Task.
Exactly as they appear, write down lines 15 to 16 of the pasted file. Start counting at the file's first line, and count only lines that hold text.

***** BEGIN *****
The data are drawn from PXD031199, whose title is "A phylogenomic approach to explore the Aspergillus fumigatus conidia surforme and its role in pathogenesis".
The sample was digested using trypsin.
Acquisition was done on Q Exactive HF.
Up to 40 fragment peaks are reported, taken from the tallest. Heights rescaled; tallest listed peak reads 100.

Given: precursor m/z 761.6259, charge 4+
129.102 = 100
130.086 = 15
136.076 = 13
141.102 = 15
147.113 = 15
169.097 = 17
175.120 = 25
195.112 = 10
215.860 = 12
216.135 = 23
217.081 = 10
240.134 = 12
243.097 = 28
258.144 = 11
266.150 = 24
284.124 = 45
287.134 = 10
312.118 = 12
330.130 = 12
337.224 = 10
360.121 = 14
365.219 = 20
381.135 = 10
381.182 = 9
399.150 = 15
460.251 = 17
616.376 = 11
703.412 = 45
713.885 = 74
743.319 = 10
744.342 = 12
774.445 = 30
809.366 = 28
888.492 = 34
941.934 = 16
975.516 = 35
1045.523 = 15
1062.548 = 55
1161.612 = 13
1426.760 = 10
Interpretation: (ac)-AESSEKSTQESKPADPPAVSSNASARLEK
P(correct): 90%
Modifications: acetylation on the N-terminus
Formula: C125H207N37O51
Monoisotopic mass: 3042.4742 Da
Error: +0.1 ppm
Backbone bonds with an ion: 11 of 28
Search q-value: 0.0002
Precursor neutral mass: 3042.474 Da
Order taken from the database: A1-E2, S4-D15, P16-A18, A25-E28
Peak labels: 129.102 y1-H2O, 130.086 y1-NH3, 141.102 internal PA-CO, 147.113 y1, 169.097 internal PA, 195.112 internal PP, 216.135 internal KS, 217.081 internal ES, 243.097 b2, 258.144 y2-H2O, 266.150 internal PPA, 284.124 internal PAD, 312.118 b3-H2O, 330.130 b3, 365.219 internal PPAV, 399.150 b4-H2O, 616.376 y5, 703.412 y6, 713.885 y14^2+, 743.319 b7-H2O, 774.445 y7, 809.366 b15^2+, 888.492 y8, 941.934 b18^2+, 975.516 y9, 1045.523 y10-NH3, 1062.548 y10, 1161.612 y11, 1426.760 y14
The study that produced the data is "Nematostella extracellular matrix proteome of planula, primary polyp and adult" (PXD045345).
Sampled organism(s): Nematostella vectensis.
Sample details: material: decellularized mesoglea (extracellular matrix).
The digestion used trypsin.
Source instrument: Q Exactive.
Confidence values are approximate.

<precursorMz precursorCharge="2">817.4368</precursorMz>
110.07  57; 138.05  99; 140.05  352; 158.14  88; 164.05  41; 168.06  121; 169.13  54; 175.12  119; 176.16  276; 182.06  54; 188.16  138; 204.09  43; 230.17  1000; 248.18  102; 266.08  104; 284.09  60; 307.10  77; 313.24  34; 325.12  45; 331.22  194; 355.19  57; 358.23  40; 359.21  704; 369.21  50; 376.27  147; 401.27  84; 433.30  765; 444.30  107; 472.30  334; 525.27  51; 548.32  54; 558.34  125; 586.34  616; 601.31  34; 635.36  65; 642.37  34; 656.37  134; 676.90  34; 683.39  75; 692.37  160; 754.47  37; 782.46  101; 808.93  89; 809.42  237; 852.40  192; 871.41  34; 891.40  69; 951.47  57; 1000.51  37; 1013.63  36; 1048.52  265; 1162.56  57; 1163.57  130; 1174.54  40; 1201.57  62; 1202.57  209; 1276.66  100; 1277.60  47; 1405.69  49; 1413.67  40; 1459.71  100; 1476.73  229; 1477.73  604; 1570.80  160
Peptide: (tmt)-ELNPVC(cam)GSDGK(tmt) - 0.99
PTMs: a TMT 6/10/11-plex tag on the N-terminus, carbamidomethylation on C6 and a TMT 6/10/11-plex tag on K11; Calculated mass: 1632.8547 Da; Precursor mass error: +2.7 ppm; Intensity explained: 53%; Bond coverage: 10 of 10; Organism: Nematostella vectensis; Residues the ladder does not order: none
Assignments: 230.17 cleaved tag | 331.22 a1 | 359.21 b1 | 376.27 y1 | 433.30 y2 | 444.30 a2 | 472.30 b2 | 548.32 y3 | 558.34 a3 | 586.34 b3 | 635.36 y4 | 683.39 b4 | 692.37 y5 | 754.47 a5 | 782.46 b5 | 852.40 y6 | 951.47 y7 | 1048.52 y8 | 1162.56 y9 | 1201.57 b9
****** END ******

216.135 = 23
217.081 = 10